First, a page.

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Symposium Marking the 60th Anniversary of the End of World War II

Library of Congress, Coolidge Auditorium, 10 First Street, S.E., Washington, DC [ view floor plan ]

Cosponsored by the Library of Congress Veterans History Project and the United States Holocaust Memorial Museum
[ read news release ]

To reserve a seat:
The event, which is free and open to the public. Seating is limited, and reservations are required; they may be made by calling (202) 707-6179. Reserved seats must be claimed at least 10 minutes before the start of the program, after which standbys will be admitted to unclaimed seats.

Panelists to Give Eyewitness Accounts of Their Experiences

Thursday, May 26, 2005 from 1:30pm - 5:30pm
A Reception to Follow

Program

1:30pm - Keynote Address by Benjamin Ferencz

Image of Benjamin FerenczMr. Ferencz was an Army officer who served as prosecutor at the Nuremberg trials. A lawyer, author and lecturer, Ferencz has spent his career advocating steps to replace “the rule of force with the rule of law” and exploring the issues of international criminal justice and world peace.

2:00pm - Eyewitnesses

Images of John Dolibois, John A. Glusman, Art Buchwald, and Yeiichi KuwayamaPANEL:

  • Art Buchwald, syndicated columnist and World War II veteran
  • John Dolibois, last surviving interrogator, Nuremberg War Crimes Trails
  • Yeiichi "Kelly" Kuwayama, WWII veteran, 442nd Division, U.S. Army
  • John A. Glusman, author “Conduct Under Fire”

MODERATOR:

  • Tom Wiener, Historian, Veterans History Project

    Tom Wiener, historian for the Veterans History Project and compiler of the recently published book “Voices of War,” will moderate the first panel of eyewitnesses to events at the end of the war. Panelists are Art Buchwald, nationally syndicated columnist and a World War II Marine veteran; John Dolibois, the last surviving American interrogator from the Nuremberg War Crimes Trials; Yeiichi “Kelly” Kuwayama, a Japanese American who served in the U.S. Army’s famed 442nd Division, the “Go for Broke” unit, which received more decorations than any other for their valor in the war’s European Theater; and John Glusman, author of “Conduct Under Fire,” a new book about his father’s experiences as a prisoner of war of the Japanese.

4:00pm - Historical Perspective

Images of Jon Meacham, James Hershberg, Klaus Larres and Prosser GiffordPANEL:

  • Klaus Larres, author, “Churchill’s Cold War”
  • James Hershberg, Professor of History, George Washington University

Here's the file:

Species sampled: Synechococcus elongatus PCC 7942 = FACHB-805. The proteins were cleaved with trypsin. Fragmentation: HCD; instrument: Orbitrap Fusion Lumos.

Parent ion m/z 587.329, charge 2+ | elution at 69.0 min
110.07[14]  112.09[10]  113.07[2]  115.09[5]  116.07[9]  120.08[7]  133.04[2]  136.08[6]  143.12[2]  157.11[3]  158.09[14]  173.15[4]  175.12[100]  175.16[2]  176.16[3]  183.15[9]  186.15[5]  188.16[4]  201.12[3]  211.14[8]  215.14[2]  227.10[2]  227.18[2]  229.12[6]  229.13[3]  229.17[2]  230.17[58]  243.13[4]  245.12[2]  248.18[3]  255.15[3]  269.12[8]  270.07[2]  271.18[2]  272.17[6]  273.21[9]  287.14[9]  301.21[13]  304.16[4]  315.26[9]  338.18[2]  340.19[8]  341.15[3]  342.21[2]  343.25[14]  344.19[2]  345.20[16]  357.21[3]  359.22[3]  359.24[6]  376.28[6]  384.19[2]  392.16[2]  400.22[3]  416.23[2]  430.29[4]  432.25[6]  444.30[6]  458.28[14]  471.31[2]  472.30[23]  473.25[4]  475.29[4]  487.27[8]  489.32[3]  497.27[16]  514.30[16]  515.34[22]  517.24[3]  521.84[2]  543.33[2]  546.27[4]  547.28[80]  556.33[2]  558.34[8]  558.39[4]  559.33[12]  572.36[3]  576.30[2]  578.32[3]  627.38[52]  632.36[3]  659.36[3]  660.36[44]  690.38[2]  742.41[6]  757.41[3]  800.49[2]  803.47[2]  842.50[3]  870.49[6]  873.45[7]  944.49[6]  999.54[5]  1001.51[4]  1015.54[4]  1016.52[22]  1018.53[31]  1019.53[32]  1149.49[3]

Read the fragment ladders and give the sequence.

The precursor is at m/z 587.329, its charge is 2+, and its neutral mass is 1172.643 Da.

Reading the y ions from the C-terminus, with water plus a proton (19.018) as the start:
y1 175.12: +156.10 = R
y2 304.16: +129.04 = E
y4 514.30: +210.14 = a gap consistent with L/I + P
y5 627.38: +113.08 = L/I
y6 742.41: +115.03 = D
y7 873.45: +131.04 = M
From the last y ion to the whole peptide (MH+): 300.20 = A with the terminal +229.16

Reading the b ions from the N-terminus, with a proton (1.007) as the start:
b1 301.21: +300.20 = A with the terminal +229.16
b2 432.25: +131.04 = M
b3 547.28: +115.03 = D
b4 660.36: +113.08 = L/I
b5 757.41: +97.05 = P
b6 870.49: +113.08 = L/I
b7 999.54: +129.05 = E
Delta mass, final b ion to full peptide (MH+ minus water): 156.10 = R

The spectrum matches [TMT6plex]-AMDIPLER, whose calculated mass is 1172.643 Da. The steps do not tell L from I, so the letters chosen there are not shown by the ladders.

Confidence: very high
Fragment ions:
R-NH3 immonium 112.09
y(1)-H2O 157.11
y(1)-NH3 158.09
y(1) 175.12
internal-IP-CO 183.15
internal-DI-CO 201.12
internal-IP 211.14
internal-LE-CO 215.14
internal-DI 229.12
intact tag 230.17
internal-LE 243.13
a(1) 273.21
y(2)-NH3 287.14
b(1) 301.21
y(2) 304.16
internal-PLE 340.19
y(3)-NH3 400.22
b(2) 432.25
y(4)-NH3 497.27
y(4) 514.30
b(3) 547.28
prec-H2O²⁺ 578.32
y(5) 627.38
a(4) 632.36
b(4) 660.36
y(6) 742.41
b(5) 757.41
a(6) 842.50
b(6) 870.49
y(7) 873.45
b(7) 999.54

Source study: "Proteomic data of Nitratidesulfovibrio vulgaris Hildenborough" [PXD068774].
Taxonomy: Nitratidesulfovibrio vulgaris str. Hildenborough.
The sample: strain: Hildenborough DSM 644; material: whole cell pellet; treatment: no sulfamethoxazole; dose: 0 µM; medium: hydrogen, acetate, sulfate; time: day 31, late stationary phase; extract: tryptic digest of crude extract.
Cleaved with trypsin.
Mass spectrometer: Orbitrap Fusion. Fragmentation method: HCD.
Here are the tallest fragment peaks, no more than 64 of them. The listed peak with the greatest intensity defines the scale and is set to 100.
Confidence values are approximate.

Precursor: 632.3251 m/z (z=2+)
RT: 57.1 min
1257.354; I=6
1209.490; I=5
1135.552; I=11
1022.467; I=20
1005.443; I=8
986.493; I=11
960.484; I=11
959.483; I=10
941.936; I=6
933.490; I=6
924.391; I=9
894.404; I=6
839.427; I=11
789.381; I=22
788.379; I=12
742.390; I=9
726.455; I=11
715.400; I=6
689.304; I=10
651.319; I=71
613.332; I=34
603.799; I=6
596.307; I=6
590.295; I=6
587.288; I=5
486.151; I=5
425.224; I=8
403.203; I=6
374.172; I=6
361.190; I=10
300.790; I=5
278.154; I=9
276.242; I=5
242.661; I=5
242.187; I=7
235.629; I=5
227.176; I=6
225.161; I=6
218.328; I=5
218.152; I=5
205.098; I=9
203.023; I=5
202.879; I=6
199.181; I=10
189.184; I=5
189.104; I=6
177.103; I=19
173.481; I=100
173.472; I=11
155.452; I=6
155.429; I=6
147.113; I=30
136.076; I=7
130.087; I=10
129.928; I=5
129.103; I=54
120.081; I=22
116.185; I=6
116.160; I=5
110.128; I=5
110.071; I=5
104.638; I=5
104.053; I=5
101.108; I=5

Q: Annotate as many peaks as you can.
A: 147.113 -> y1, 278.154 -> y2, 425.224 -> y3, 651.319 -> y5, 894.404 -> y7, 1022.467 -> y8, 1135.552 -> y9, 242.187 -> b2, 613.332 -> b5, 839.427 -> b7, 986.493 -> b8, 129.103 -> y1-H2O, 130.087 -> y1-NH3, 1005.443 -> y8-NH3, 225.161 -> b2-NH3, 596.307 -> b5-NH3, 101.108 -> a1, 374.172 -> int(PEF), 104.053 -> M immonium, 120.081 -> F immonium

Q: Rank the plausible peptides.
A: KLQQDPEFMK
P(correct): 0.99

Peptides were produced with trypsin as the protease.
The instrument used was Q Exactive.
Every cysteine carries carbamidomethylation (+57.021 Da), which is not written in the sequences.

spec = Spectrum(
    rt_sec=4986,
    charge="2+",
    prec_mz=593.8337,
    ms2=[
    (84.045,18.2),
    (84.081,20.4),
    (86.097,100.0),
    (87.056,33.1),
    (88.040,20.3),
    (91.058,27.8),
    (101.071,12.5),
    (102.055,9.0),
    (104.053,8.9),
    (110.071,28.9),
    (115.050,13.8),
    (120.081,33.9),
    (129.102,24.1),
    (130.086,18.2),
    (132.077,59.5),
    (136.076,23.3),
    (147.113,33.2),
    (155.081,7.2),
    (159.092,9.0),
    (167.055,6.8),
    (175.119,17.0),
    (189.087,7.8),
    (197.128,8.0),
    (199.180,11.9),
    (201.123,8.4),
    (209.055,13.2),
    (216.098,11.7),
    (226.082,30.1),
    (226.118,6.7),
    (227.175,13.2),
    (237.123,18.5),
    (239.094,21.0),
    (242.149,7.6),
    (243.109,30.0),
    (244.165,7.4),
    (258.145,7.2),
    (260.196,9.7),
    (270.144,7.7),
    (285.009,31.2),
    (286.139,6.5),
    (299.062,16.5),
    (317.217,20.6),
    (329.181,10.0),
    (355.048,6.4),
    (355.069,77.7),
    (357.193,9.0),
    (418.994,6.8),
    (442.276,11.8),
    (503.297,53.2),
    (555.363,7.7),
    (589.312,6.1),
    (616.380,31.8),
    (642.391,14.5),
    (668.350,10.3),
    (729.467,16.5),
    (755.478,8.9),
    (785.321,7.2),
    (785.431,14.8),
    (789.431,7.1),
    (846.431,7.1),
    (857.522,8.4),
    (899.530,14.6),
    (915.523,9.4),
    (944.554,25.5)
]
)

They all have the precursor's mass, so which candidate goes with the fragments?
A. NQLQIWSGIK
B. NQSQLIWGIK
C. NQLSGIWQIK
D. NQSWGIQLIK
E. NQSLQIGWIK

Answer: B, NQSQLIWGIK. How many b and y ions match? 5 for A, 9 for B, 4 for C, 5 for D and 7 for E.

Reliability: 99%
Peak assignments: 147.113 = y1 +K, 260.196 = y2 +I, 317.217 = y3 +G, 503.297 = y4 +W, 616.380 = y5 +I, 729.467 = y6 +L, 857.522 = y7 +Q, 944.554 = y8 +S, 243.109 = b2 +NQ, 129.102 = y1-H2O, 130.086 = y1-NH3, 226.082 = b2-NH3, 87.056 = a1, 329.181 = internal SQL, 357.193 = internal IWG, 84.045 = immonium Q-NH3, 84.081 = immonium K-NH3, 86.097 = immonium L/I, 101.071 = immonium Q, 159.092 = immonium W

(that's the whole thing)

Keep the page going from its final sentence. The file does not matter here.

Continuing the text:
• Jon Meacham, Managing Editor, Newsweek, and author, “Franklin and Winston: An Intimate Portrait”
  • Elizabeth B. White, Deputy Director and Chief Historian, U.S. Department of Justice, Office of Special Investigations
  • Peter Black, Senior Historian, United States Holocaust Memorial Museum

MODERATOR:

  • Prosser Gifford, Panel Moderator, Director of Scholarly Programs, Library of Congress

    Prosser Gifford, director of Scholarly Programs at the Library of Congress, will moderate the second panel, which focuses on a historical perspective of the events surrounding the end of the war. Panelists include Klaus Larres, former Kissinger Scholar in the Library’s John W. Kluge Center and author of “Churchill’s Cold War”; James Hershberg, professor of history at George Washington University; Jon Meacham, managing editor of Newsweek and author of “Franklin and Winston: An Intimate Portrait”; Elizabeth B. White, deputy director and chief historian, Office of Special Investigations, Department of Justice; and Peter Black, senior historian at the Holocaust Museum.

5:30pm - Reception in the Whittall Pavilion

The United States Holocaust Memorial Museum is the national institution for Holocaust education and remembrance. A public-private partnership, the museum brings the history and lessons of the Holocaust to Americans and other visitors through educational outreach, teacher training, traveling exhibitions and scholarship. Since its dedication in April 1993, the museum has welcomed almost 22 million visitors, including more than 7 million children. For more information, visit the museum’s Web site, www.ushmm.org.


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